A former deputy premier in the Australian state of New South Wales is under fire for allegedly burying a gambling harm report that took a decidedly dim view of video poker machines (pokies).
In October, NSW Gaming Minister Paul Toole released a gambling harm report by researchers at the University of Sydney, which included a recommendation to eliminate a pokies feature known as “losses disguised as wins,” aka the machines lighting up and playing celebratory music despite the player having won less than the amount wagered.
The report also indicated that pokies players had “elevated Problem Gambling Severity Index scores compared to other products, and report higher frequencies of health-related harms.” Countless studies indicate that only lottery products are more popular than pokies when it comes to Australian gamblers.
The report was submitted to the government in December 2015, but went unreleased for nearly two years, despite the report’s lead author reaching out to the government to express his “frustration” with their foot-dragging.
Using government information access laws, Fairfax Media reported that former NSW deputy premier (and gaming minister) Troy Grant received a May 2016 briefing note recommending that he release the report ASAP due to its “new and important information about the harms related to gambling products” and to “ensure that any new initiatives are informed by the latest evidence.”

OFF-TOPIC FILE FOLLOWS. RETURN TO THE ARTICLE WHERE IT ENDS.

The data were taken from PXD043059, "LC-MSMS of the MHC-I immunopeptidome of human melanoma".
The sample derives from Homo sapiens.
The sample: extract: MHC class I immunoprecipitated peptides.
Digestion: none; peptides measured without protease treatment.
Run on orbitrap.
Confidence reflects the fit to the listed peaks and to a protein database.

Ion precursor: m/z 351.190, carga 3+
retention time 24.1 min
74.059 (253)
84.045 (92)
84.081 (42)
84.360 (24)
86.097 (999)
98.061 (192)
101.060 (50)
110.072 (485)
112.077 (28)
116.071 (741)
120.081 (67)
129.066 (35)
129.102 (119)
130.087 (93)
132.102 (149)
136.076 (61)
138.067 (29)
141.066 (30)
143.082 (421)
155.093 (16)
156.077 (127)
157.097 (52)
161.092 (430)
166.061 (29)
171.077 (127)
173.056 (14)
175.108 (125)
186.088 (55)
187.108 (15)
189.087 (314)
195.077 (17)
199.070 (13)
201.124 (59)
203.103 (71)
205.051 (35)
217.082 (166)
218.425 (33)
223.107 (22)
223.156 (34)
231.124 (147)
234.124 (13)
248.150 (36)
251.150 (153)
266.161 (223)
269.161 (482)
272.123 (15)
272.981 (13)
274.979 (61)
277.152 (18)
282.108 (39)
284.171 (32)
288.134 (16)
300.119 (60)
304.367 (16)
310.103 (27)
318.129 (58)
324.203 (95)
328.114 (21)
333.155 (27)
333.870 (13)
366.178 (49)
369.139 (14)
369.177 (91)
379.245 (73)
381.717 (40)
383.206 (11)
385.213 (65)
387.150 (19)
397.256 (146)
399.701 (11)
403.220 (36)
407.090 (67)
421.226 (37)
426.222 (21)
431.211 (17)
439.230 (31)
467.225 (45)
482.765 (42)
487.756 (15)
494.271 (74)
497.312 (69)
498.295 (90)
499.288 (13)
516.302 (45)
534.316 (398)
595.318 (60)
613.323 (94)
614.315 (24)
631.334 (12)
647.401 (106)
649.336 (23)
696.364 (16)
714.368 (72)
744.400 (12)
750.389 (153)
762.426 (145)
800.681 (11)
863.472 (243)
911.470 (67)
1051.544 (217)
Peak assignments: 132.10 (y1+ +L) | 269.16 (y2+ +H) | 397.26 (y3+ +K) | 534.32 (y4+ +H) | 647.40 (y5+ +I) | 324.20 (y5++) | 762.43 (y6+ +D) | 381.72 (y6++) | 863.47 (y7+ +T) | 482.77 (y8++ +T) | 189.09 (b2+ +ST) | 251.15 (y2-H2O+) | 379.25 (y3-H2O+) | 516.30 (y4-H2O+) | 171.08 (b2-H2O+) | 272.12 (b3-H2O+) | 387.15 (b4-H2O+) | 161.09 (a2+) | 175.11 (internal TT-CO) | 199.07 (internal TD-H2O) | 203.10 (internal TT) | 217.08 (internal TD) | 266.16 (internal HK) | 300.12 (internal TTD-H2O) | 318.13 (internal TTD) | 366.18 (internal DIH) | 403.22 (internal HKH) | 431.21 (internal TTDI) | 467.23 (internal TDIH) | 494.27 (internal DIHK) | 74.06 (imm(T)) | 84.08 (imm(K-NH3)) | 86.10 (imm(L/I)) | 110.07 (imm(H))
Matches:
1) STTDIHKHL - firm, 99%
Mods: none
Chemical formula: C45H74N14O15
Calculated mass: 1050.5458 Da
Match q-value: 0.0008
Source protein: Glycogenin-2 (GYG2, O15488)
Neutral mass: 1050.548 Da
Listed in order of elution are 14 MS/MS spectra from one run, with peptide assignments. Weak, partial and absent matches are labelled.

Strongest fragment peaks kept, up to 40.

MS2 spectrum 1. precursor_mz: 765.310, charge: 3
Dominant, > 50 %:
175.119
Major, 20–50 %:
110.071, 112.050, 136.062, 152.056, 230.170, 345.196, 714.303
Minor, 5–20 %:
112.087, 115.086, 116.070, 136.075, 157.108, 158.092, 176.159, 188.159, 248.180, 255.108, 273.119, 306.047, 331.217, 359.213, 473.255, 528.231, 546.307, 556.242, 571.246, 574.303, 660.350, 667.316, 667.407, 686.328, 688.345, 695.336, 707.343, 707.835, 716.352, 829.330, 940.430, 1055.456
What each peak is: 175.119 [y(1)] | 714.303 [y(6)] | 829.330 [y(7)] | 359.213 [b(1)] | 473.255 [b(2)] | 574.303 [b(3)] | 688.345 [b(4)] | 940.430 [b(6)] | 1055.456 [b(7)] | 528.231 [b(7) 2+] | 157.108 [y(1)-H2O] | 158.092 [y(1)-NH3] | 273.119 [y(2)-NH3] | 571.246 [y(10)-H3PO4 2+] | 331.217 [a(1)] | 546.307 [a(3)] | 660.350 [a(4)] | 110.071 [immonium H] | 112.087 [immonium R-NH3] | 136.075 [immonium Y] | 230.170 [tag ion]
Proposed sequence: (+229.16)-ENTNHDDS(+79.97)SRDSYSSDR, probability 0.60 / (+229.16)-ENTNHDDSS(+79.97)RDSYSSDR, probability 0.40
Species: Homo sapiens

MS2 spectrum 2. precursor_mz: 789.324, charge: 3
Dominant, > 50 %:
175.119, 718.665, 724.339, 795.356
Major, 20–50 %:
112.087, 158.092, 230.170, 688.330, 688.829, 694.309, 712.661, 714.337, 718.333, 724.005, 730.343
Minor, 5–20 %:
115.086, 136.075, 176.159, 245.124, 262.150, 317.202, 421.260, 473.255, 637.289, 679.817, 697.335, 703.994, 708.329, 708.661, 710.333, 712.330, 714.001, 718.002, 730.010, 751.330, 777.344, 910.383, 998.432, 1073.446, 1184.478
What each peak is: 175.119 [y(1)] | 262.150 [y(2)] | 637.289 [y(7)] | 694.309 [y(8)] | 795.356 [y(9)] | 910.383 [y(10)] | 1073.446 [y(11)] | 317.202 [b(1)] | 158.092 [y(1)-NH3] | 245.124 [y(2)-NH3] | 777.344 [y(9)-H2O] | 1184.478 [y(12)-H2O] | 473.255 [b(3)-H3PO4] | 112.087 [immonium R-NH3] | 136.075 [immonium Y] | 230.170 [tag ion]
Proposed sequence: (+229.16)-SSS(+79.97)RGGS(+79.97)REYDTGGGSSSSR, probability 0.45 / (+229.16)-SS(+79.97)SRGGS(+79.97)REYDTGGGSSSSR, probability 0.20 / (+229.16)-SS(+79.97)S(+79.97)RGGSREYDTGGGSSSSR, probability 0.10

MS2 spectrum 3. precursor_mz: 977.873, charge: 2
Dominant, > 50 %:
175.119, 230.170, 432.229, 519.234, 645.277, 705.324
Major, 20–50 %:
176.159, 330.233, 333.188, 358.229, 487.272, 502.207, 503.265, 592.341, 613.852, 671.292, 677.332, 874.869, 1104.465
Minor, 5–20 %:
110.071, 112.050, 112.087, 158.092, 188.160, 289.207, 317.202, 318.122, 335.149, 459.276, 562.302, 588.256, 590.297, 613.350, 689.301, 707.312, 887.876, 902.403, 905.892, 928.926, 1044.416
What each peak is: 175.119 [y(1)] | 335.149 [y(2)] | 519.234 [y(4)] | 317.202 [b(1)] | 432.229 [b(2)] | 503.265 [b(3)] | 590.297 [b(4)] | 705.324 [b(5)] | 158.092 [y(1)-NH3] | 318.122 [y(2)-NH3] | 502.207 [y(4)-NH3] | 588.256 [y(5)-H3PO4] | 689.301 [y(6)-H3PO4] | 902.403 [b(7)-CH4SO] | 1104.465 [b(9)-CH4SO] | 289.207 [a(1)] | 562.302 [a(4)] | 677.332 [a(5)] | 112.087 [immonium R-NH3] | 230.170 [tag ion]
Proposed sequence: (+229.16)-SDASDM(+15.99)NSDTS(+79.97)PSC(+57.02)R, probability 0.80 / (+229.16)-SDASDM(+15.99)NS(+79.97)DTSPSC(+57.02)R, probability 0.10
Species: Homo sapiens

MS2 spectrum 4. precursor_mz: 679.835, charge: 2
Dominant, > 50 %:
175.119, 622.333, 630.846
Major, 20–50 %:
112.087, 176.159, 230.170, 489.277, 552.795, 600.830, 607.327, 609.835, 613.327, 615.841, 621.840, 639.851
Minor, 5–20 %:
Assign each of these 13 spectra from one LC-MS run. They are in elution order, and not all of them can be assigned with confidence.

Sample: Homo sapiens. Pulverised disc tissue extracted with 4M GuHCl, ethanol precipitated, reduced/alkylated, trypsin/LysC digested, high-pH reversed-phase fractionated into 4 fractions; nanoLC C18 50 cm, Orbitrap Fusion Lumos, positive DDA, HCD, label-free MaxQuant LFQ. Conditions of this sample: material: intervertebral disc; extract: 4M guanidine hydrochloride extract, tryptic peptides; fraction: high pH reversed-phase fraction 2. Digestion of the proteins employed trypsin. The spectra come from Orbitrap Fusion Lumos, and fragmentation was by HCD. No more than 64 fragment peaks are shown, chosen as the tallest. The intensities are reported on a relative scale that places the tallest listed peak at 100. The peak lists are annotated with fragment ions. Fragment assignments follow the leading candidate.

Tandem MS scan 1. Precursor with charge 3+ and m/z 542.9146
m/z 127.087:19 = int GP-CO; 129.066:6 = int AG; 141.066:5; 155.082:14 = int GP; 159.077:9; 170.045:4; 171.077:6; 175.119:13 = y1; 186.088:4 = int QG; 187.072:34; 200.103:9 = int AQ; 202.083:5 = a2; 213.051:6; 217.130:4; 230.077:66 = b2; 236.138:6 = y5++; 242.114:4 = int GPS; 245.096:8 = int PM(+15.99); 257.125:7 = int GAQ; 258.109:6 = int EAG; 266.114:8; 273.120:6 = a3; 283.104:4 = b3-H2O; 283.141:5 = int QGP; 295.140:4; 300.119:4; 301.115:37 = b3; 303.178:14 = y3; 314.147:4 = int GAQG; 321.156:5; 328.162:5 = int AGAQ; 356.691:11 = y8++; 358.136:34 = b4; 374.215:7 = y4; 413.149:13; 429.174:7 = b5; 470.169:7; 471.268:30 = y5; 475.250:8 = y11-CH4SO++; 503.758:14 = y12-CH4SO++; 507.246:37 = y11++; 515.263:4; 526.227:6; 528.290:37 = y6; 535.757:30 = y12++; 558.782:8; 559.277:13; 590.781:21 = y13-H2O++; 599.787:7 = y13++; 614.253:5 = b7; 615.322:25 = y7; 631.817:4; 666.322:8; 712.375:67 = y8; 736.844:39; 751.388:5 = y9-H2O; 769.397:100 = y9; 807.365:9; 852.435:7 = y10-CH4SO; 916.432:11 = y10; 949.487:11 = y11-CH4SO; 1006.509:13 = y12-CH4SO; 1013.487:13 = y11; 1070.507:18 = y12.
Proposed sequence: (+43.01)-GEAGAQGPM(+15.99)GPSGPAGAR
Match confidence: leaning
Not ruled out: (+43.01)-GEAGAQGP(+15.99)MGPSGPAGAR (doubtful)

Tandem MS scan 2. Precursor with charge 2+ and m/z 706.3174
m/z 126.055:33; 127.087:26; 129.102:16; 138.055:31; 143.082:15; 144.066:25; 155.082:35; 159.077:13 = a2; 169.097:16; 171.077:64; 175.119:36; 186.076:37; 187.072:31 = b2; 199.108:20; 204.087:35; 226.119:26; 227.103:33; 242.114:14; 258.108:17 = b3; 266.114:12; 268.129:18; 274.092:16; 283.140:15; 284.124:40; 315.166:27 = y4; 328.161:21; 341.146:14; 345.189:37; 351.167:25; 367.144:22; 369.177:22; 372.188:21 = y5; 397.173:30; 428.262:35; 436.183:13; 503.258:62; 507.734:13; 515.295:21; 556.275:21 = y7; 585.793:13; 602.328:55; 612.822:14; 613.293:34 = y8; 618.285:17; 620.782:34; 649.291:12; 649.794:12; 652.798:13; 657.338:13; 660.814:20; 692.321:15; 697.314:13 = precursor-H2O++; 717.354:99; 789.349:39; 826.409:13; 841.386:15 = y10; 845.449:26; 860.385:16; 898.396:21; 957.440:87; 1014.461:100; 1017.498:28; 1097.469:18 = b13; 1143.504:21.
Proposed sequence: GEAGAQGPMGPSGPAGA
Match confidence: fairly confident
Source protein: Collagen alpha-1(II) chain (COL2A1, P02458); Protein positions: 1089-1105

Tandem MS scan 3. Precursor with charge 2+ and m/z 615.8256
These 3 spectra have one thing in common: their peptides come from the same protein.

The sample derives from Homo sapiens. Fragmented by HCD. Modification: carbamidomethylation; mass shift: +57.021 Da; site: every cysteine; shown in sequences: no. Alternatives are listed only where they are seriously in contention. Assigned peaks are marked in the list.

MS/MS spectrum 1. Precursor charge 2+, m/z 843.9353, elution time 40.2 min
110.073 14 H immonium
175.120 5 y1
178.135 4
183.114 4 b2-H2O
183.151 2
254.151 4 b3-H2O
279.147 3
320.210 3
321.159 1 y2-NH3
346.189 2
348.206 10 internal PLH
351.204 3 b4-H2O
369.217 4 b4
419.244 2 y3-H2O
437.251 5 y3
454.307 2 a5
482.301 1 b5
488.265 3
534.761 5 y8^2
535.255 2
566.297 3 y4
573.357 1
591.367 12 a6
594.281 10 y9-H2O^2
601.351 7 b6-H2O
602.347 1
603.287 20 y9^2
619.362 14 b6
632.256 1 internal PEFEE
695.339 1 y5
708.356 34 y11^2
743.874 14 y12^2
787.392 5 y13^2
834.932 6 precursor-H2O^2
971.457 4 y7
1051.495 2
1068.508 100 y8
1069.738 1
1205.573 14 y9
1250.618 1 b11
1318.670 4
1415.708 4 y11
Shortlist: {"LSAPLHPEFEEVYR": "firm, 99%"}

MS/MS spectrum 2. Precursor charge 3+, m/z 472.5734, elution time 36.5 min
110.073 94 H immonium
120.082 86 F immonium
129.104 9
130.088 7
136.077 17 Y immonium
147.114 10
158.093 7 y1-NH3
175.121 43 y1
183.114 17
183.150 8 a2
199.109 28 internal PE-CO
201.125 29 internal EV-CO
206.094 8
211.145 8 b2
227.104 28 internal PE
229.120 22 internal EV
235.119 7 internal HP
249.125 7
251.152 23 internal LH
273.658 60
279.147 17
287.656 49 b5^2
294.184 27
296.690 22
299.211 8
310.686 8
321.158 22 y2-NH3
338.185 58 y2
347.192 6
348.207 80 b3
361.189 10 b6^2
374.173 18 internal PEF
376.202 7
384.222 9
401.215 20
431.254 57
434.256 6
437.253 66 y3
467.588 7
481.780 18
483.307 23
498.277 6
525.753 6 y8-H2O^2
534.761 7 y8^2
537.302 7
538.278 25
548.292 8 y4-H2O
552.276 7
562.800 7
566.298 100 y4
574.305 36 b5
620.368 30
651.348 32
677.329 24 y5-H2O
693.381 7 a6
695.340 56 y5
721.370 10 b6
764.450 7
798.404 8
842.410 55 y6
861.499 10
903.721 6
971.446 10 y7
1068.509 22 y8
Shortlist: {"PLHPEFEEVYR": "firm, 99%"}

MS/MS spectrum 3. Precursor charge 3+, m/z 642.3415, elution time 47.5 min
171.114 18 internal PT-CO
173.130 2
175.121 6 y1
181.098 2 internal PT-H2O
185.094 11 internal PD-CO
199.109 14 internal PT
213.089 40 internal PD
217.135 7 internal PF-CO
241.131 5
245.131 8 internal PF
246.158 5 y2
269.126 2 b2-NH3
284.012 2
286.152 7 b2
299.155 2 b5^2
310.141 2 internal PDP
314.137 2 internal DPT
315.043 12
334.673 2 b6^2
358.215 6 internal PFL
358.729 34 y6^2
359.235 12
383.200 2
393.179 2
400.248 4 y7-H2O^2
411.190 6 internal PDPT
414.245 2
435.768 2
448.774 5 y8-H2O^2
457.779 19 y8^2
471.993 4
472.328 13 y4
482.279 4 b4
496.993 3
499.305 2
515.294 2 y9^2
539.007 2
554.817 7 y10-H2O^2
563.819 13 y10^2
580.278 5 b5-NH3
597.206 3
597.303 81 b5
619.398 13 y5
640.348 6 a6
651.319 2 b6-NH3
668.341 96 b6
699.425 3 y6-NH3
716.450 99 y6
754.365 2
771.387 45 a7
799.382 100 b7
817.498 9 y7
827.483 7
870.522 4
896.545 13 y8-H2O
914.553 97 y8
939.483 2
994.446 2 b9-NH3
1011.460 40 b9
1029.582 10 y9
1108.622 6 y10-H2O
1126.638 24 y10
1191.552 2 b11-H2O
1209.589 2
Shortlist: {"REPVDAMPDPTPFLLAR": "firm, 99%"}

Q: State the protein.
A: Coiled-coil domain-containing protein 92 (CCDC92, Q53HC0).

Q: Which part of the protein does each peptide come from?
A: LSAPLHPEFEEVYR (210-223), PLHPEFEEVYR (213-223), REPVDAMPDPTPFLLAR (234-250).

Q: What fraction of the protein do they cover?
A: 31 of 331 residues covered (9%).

That October, an email from a senior Liquor and Gaming NSW exec noted that Grant “had not yet advised on the release of the report,” while warning that local media outlets were raising concerns about the government’s unwillingness to explain “the significant delays in releasing this research report.” An adviser in Grant’s office replied that the government was still waiting on “necessary authorizations.”
As these emails were being issued, a problem gambler filed a lawsuit against pokies manufacturer Aristocrat Leisure and casino operator Crown Resorts, alleging that the machines were designed to deceive gamblers regarding their chance of winning. The trial got underway this September.
A spokesperson for gaming minister Toole said the delay in releasing the report was in part due to the need “to draft a formal government response document and for both the report and response document to be considered by cabinet.” The NSW government is currently preparing a review of the state’s pokies market, but no timeline has been established for when this review will be made public.
The NSW government’s apparent reluctance to make problematic news public is a disturbing echo of the scandal currently gripping the Canadian province of British Columbia, where the former Liberal government buried a report indicating flagrant money laundering at BC casinos, apparently unwilling to interfere with one of the government’s primary cash cows.